Dear Care Givers
This letter is designed to give a perspective of what an older foster youth feels when transitioning into a new home. Its purpose is to shed light on how that affects youth, and how caregivers can approach having a new young adult in their family. The Teen Success Agreement accompanied by this letter should assist both roles involved with fostering a person between the age of twelve and twenty-one.
I’m getting tired of moving, changing schools and having to find a way to make new friends. I don’t understand what it means to trust, because everyone I have chosen to has left or has been pushed away by me. It’s hard to accept the life I was born into. The unfit parents I have weren’t chosen by me. The expectation of where my life would be at this point is completely different than where I am at. I miss my mother and father. I hate them too. My siblings aren’t with me, so how can I trust in the bonds a family is supposed to have? This might be new to me, or maybe I have been in the system for years, but either way it’s difficult to make this transition. It’s hard to open my heart, my mind and accept those trying to care for me. I want this to work, but I am also afraid that it will.
There will be times, where it seems like everything is perfect and going just right. Then there will be times where my wall is up and just need my space. I might even run away a few times. Building up trust with me will be difficult and a bit stressful. We will have situations that will probably make you question why you should continue helping me or why you even chose to in the first place. I can be dishonest, manipulative, make you stay up at night worrying about what to do to make things better, but I want you to think about something. What teenager these days doesn’t do that to their parents?
It is actually quite a normal occurrence. I urge you to go on the web and look up the article Teen and Parents in Conflict. This can give insight on the struggles that parents face, who have raised from birth a teenager, who now gives them more conflict than ever expected. Then I ask that you take into account that those, who are raised in foster care, are typically troubled but have the desire to live just as normal of a life as any other person not in their situation. We want to be accepted. We like to test and push buttons, to see just how committed you are to us. We are young and just looking for a family with unconditional love that accepts us for who we are, that does this because they want to help and to make a difference in a person’s life.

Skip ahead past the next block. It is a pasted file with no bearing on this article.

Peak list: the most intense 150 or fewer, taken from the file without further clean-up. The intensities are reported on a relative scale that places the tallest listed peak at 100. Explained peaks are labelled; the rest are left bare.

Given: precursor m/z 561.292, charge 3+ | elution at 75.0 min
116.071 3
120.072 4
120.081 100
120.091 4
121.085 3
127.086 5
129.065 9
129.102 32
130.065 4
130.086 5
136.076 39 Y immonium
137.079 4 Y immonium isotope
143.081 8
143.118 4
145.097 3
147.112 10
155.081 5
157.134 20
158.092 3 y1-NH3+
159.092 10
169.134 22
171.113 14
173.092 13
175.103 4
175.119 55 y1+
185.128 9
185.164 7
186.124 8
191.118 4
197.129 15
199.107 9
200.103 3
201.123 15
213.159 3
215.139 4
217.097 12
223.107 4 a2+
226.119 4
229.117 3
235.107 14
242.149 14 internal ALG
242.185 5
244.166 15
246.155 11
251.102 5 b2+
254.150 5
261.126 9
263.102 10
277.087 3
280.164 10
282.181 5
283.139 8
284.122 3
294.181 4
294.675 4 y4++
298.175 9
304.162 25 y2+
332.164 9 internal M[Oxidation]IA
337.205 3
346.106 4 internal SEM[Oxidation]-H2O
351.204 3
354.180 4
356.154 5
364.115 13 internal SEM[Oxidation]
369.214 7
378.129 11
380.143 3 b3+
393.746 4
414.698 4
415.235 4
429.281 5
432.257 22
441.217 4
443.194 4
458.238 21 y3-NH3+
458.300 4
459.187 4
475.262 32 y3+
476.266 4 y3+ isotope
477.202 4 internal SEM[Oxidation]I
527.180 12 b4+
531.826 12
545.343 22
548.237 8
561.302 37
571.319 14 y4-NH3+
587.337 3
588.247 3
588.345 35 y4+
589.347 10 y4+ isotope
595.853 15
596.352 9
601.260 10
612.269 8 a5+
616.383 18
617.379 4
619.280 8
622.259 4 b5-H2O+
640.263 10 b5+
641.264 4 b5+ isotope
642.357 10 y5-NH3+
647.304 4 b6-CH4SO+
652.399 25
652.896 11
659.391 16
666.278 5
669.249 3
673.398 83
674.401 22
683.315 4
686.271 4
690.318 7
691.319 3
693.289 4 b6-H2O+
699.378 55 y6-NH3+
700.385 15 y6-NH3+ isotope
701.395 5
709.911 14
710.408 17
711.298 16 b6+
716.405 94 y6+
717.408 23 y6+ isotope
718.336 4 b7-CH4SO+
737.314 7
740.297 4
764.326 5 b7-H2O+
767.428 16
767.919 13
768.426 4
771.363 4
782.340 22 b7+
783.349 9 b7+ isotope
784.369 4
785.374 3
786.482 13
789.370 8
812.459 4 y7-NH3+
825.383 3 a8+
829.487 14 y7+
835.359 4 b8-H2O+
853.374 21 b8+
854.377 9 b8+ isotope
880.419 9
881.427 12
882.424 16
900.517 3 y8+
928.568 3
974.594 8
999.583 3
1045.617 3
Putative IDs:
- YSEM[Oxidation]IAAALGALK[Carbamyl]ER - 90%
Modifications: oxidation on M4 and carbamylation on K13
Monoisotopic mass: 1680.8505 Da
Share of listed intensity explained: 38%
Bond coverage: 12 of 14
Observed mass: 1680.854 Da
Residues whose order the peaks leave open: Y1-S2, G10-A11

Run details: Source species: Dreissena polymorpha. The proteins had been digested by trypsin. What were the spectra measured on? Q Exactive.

Give us this, along with some patience, and you will see the walls that are built up start to crumble. You will see the strength we have and the loyalty. You will experience our enormous capacity to love and our ability to become part of a family, with everything we have. You will feel the joy of watching us transition through life, instead of to another home. Foster parents, in my eyes, are the ones who make impacts, in so many troubled kid's lives worldwide, and they don’t get enough acknowledgements, for that. In my eyes, you are the heroes who helped mold my life and keep me off the streets or away from parents, who weren’t able to be parent’s yet. I hope for those going through similar circumstance to have a hero, or heroes, just as I was able to. I’ll end this with a quote I heard, in response to the question, “Why do you foster? Well, I guess my heart is just bigger than my brain.”
A Former Foster Youth - Brian Morgantini (firstname.lastname@example.org)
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Or contact Mathew J. Kovacs (Unicustalent@gmail.com)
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